Monaco Ocean Week tackles the role of philanthropy in saving the ocean

the public attending ocean philanthropy session in the meeting room of the YCM

How can the world’s richest individuals help protect the ocean? By stepping up their philanthropic contributions and environmental commitments, says Prince Albert, and by funding more Marine Protected Areas and blue economy innovations, according to the experts.

One of the hot topics in a busy Monaco Ocean Week schedule was Ocean Philanthropy. It filled the meeting room of the Yacht Club de Monaco on Tuesday 19th March, with the audience eager to hear from experts the role that philanthropy can play in protecting the oceans.

“Philanthropy is still lagging behind”

In a place like Monaco, where a significant portion of the global billionaire population either reside or own properties, the act of giving back to society is not only common, it is expected.

But as Prince Albert II of Monaco said in his opening speech, “Philanthropy is still lagging behind in terms of environmental commitments, especially in relation to the marine environment.”

That’s not to say it doesn’t exist. Some of the world’s wealthiest individuals and prominent foundations have made substantial contributions to ocean conservation efforts, especially in recent years. For example, the Ocean Elders, a group of influential leaders dedicated to ocean conservation, includes individuals like Richard Branson, Ted Turner and Sylvia Earle, who have used their resources and platforms to advocate for marine protections and support related initiatives.

It just isn’t enough.

Prince Albert at Monaco Ocean Week 2024, photo credit: JC Vinaj/FPA2, Olivier Huitel/FPA2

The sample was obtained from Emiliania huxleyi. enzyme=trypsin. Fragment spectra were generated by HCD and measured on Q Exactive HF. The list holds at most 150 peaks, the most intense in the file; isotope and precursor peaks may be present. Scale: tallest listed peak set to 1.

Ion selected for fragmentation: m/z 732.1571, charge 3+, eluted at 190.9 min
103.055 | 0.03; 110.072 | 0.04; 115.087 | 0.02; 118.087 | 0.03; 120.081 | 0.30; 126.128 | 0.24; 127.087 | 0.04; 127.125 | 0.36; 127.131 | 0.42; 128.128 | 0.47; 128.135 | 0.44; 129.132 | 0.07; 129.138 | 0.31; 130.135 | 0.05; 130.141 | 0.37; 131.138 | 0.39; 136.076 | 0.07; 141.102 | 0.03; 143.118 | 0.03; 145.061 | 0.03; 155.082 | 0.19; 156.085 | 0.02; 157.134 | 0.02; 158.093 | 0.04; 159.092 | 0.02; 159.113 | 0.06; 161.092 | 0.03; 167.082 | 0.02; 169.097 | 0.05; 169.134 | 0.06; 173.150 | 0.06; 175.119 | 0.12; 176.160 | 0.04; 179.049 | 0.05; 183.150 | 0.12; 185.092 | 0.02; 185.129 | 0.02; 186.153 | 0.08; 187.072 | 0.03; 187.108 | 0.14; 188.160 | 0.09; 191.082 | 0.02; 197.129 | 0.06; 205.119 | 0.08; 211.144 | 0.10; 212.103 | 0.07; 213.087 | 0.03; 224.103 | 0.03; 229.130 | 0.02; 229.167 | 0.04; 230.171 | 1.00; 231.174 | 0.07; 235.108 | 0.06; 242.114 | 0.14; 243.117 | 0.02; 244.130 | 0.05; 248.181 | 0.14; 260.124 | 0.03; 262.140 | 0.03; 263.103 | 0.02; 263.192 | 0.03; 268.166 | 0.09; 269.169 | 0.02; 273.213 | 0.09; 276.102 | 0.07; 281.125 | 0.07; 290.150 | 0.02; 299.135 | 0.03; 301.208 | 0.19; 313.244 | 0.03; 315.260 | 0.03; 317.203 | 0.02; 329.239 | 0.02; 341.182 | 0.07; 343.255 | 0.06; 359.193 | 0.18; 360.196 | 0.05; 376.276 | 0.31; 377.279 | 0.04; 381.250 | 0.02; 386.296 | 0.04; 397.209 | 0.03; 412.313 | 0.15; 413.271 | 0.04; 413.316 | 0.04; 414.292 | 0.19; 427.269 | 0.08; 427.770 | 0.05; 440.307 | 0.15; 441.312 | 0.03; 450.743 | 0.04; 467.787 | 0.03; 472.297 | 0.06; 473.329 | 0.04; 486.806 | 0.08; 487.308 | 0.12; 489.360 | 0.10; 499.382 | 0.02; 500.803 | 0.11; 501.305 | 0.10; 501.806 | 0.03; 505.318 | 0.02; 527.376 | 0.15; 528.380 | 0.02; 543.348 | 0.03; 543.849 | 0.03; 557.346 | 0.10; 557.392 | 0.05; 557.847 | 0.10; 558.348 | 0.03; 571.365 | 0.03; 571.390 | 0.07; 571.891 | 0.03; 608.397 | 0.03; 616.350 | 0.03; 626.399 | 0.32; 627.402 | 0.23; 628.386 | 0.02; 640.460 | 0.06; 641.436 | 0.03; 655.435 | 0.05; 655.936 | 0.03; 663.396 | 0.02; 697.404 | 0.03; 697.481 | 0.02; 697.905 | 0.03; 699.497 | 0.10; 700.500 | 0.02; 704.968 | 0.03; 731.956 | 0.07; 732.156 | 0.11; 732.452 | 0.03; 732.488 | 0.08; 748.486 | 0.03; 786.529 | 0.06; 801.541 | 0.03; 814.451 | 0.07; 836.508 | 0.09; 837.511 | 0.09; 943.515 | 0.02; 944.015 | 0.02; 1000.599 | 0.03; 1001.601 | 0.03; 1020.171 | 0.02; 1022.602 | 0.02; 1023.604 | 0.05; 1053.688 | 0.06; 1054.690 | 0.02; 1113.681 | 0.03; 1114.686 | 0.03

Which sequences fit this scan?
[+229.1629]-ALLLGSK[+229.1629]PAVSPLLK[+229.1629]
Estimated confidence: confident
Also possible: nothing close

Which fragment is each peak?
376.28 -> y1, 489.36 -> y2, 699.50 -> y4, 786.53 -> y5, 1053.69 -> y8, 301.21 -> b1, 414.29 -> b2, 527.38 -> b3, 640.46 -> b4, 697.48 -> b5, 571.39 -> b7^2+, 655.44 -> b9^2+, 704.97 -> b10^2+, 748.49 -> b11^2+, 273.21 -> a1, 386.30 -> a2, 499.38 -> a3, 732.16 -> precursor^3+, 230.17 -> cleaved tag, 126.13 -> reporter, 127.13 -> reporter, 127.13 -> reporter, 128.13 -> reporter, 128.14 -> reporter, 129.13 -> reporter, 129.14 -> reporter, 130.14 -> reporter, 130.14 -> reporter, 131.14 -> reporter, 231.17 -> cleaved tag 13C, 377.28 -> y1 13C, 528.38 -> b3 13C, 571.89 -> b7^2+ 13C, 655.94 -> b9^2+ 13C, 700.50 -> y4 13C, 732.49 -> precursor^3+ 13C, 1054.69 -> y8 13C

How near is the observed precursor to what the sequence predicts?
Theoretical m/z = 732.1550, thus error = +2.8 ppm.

Taking ocean philanthropy to the next level

The role of conferences like ‘Ocean Philanthropy’ during Monaco Ocean Week is to gather together key stakeholders who share the same goal: to protect the oceans more effectively by supporting innovation and establishing more Marine Protected Areas (MPAs).

“Our goal is to place philanthropy at the heart of the global approach that engulfs all lifestyles, all societies and all economies,” said Prince Albert. “It is a question of fostering profound change, supporting the emergence of new economic models and new initiatives that perhaps are not profitable now, but which will become very soon as seen in many examples introduced this week.”

The solution, as pointed out by Monaco’s Sovereign and passionate ocean conservationist, is “to work hand in hand with all of the players involved with the ocean – scientists, businesses which hold the innovation, political institutions, and stakeholders in the field, who all understand the actions that we must support”.

High-level discussions

The conference gathered together a panel of experts that included: Director of the International Union for Conservation of Nature Minna Epps; IPCC Secretary Abdalah Mokssit; and Ramzi Issa, the creator of UBS’ ESG debt-swap, an initiative that involves the exchange of traditional debt instruments for those with stronger ESG credentials.

Each panel member gave an important insight into the role of philanthropy in ocean conservation.

“It is time to think about solution-oriented science,” counselled Mokssit.

SEE ALSO: IPCC issues “final warning” on ensuing climate crisis in its latest report

Perhaps the most resounding words came from Enric Sala, Conservationist and National Geographic Explorer in Residence. This former university professor, who saw himself writing the obituary of ocean life, spoke about a regenerative blue economy, the need to dramatically increase the number of MPAs and the importance of achieving ‘30 by 30’, a global conservation initiative aiming to protect 30% of the world’s land and sea areas by 2030. This target is considered crucial for preserving biodiversity, combating climate change and ensuring the long-term health of ecosystems.

“If we really want to develop a Blue Economy that is sustainable and regenerative, the key is 30 by 30,” said Sala. “We can have clean energy, which is great. We can have investable businesses that will make aquaculture officially less bad, which is good. But none of these regenerate the oceans. The only way for the ocean to regenerate is to let it regenerate itself. The science is very clear. This why we need more Marine Protect Areas.”